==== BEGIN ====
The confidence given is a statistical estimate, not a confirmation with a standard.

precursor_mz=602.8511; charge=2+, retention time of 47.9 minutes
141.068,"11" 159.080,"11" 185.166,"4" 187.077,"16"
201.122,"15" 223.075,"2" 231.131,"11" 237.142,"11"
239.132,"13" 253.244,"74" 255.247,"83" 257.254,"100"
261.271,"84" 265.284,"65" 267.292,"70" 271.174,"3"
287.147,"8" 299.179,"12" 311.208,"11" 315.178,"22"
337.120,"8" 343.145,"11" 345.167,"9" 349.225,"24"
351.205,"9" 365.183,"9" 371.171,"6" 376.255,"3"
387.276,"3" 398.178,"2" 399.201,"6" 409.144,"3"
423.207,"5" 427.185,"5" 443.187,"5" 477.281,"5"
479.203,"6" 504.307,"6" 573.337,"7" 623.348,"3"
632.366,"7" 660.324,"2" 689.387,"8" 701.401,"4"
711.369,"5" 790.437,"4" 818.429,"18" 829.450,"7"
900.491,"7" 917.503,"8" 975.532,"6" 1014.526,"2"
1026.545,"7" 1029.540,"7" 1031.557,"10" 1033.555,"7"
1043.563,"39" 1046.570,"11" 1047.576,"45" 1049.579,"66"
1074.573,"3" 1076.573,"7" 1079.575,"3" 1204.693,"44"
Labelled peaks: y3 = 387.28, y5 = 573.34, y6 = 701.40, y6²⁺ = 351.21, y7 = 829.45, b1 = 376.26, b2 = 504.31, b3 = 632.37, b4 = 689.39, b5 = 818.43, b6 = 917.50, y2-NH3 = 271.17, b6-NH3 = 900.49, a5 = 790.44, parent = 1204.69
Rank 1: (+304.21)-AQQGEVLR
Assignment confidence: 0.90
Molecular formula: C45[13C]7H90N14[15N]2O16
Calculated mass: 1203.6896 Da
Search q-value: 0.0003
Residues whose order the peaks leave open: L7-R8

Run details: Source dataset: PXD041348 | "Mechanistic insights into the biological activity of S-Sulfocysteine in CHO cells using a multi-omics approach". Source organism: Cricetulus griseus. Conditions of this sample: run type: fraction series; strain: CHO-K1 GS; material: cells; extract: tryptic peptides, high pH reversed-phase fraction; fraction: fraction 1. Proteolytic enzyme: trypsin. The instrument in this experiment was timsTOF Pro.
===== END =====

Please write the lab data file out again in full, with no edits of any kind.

The confidence given is a statistical estimate, not a confirmation with a standard.

precursor_mz=602.8511; charge=2+, retention time of 47.9 minutes
141.068,"11" 159.080,"11" 185.166,"4" 187.077,"16"
201.122,"15" 223.075,"2" 231.131,"11" 237.142,"11"
239.132,"13" 253.244,"74" 255.247,"83" 257.254,"100"
261.271,"84" 265.284,"65" 267.292,"70" 271.174,"3"
287.147,"8" 299.179,"12" 311.208,"11" 315.178,"22"
337.120,"8" 343.145,"11" 345.167,"9" 349.225,"24"
351.205,"9" 365.183,"9" 371.171,"6" 376.255,"3"
387.276,"3" 398.178,"2" 399.201,"6" 409.144,"3"
423.207,"5" 427.185,"5" 443.187,"5" 477.281,"5"
479.203,"6" 504.307,"6" 573.337,"7" 623.348,"3"
632.366,"7" 660.324,"2" 689.387,"8" 701.401,"4"
711.369,"5" 790.437,"4" 818.429,"18" 829.450,"7"
900.491,"7" 917.503,"8" 975.532,"6" 1014.526,"2"
1026.545,"7" 1029.540,"7" 1031.557,"10" 1033.555,"7"
1043.563,"39" 1046.570,"11" 1047.576,"45" 1049.579,"66"
1074.573,"3" 1076.573,"7" 1079.575,"3" 1204.693,"44"
Labelled peaks: y3 = 387.28, y5 = 573.34, y6 = 701.40, y6²⁺ = 351.21, y7 = 829.45, b1 = 376.26, b2 = 504.31, b3 = 632.37, b4 = 689.39, b5 = 818.43, b6 = 917.50, y2-NH3 = 271.17, b6-NH3 = 900.49, a5 = 790.44, parent = 1204.69
Rank 1: (+304.21)-AQQGEVLR
Assignment confidence: 0.90
Molecular formula: C45[13C]7H90N14[15N]2O16
Calculated mass: 1203.6896 Da
Search q-value: 0.0003
Residues whose order the peaks leave open: L7-R8

Run details: Source dataset: PXD041348 | "Mechanistic insights into the biological activity of S-Sulfocysteine in CHO cells using a multi-omics approach". Source organism: Cricetulus griseus. Conditions of this sample: run type: fraction series; strain: CHO-K1 GS; material: cells; extract: tryptic peptides, high pH reversed-phase fraction; fraction: fraction 1. Proteolytic enzyme: trypsin. The instrument in this experiment was timsTOF Pro.